Code to test u-blox Binary GPS Packet Checksum

Here’s something random for a Thursday, the following is some simple C++ code for checking the checksum of a u-blox binary GPS packet, for some reason we get quite a few packet data errors, so it turns out that it is important to check the checksum!

There must be an unwritten (or written?) software engineering rule which states that you should always check a checksum if one’s provided??!?

Note: Make sure to pass only complete packets to this function, it assumes it has everything to work with!

Geotag – EXIF GPS Latitude field format with libEXIF

I have been developing some software to geotag jpeg images by adding EXIF GPS information using libEXIF. This is very handy as loads of applications like GIS systems and google maps etc can correctly geographically position your images.

As usual I started in the middle rather than starting at the beginning and got a bit confused by how GPS latitude and longitude fields are specified in EXIF, so I decided to try to describe it here with pictures (so that I can test out the google drawing app).

So, latitude (and longitude) can be expressed in different ways bit it is essentially just an angle. Common ways of expressing these angles are:

Degrees, minutes & seconds (with decimal places)
N 52 58 40.44

Degrees & minutes (with decimal places)
N 52 58.674

Degrees (with decimal places)
52.97790

The EXIF latitude field allows you to specify the angle in all of these forms, it is made up of 3 parts as follows:

1.) Degrees – Rational (8 bytes)
2.) Minutes – Rational (8 bytes)
3.) Seconds – Rational (8 bytes)

Each part is an EXIF Rational, it is hard to find a description of its format, but a an EXIF rational contains two 4-byte words and is like a fraction. The first word specifies the value’s magnitude while the second denominates the units. Consider the following values, (where ‘/’ should be read as ‘over’ or ‘divided by’):

a.) 52 = 52 / 1 (52 units)
b.) 40.44 = 4044 / 100 (4044 hundredths)
c.) 52.97790 = 52977900 / 1000000 (52977900 millionths)
d.) 0 = 0/1

the last value ( 0/1 ) is handy as it allows us to specify, say, 0 seconds if we only want to provide degrees and fractional minutes.

To set a rational we can use libEXIF’s set_rational() function like this:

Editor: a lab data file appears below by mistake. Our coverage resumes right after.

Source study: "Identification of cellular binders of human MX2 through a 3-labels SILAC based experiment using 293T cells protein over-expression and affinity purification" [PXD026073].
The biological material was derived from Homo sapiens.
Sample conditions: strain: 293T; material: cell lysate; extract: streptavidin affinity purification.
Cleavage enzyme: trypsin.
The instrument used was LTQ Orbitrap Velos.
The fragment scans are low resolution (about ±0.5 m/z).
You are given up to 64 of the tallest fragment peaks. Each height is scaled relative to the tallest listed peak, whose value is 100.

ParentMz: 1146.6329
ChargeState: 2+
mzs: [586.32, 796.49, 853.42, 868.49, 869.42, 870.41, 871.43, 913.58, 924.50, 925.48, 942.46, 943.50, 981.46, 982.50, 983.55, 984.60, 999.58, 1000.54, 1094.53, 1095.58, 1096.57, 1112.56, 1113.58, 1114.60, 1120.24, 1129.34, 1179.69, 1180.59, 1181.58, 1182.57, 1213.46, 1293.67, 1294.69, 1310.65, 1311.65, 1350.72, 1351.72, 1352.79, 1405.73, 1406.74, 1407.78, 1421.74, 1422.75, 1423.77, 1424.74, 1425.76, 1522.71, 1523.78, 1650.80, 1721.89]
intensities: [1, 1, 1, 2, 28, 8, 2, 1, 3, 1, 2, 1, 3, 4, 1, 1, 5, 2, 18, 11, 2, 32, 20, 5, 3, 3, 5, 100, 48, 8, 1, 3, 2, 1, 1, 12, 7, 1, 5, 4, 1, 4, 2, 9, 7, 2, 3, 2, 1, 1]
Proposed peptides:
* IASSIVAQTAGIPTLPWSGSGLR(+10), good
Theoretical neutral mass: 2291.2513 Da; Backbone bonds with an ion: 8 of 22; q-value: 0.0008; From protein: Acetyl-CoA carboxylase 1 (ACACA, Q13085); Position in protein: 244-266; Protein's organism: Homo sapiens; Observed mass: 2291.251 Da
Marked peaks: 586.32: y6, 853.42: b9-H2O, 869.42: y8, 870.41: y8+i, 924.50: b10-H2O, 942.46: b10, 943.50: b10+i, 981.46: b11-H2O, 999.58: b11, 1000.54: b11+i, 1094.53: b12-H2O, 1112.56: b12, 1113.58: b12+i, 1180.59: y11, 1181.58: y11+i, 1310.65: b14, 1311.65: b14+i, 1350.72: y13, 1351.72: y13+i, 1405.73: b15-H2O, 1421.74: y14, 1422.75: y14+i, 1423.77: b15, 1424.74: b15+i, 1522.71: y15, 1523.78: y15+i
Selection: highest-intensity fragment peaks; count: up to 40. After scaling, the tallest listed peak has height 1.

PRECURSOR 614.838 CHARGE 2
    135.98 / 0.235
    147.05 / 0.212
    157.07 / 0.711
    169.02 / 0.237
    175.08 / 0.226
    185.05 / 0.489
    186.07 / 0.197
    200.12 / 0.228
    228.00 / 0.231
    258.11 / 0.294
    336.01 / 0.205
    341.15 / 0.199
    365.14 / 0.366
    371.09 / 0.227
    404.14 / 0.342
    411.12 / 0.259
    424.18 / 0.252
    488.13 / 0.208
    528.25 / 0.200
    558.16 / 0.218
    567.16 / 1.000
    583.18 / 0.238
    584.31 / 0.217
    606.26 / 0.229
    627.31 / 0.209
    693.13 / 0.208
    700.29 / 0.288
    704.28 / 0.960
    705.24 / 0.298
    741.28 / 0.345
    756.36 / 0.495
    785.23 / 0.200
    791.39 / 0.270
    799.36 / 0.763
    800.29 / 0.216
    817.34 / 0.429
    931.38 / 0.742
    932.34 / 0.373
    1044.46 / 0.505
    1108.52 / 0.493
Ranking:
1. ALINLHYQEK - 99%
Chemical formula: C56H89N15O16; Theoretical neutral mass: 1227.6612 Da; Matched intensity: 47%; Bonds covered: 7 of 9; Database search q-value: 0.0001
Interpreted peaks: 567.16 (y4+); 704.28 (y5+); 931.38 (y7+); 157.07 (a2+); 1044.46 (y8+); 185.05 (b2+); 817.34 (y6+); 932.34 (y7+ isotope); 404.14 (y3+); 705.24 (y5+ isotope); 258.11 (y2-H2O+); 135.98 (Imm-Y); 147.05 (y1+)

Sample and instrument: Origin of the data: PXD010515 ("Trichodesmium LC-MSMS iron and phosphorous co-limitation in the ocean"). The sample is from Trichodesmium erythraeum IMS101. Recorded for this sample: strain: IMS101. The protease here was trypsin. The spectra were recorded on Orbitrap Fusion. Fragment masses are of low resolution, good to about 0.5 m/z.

or more generally, if, for example, you want to set a value to 6 decimal places:

So now, given a latitude value in degrees, minutes and seconds all we have to do is create a EXIF_TAG_GPS_LATITUDE tag and add a rational for each. Imagine that we want to encode 52, 58, 44.44 then the tag data will then end up looking like this:

This is all very well but I don’t normally bother holding minutes and seconds in my code, instead I preferr to use a degree value to many decimal places, e.g. 52.97790, no problem, this is where our rational value 0 / 1 comes in handy – it can be represented as follows:

So wrapping all of this up, here is some example code that sets a decimal degree value for latitude:

I will probably do another post that details how to write EXIF data into a jpeg image’s header using libEXIF and libJPEG

The google drawing app actually worked quite well!

Drupal 7 – Programatically setting Link field value

The method for Programmatically setting a link field value (see the Link module) in drupal 7 is slightly different from how it was set it in drupal 6. Here is some code for creating a new node and setting its link field (called field_url):

``` \$node = new stdClass(); \$node->type = 'website'; node_object_prepare(\$node);```

```\$node->title = \$site_name; \$node->language = LANGUAGE_NONE;```

```\$node->field_url[\$node->language][0]['title'] = "www.ridgesolutions.ie"; \$node->field_url[\$node->language][0]['url'] = "www.ridgesolutions.ie";```

```node_submit(\$node); node_save(\$node); ```